Life

Where Your Friends Go When You’re Not Around

DesertI remember the dean of my high school most clearly for the two times I sat crying in his office, refusing to hand over the flip-phone I had long since usurped from my mother.  On both occasions a member of school staff had caught me in the bathroom hastily attempting to contact my older brother during what could only have been a five-minute break lest the teacher become suspicious.

My sophomore year of high school marked my older brother’s freshman year of college.  While he was still in Illinois, the gap between Highland Park and Urbana-Champaign felt as vast as the distance between the windows of my trigonometry classroom and the intangible clouds above that earned the majority of my attention that year.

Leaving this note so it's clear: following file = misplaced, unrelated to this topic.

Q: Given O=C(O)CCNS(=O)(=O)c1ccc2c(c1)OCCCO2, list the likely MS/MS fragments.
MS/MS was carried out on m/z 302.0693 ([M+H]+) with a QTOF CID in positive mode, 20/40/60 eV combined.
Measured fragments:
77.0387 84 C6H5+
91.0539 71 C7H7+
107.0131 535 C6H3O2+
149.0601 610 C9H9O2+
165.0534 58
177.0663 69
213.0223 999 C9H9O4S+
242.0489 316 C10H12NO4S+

For the first time I experienced the pain that came with loving someone who wasn’t physically present in my life. Even though my brother and I saw each other many times that first year of separation, I never quite shook the feeling that it was imperative to live near those I loved.  The fact that over ten years have gone by and I still live 45 minutes from my parents is a testament to that notion.

Over the years friends too have come and gone from the proximity that birthed our relationships, and to my surprise the world has continued to spin around its axis.  But I am now painfully reminded of the lessons I wasn’t quite able to grasp as a teenager who longed for her brother to come home, because I now have friends who live more than just a car ride away.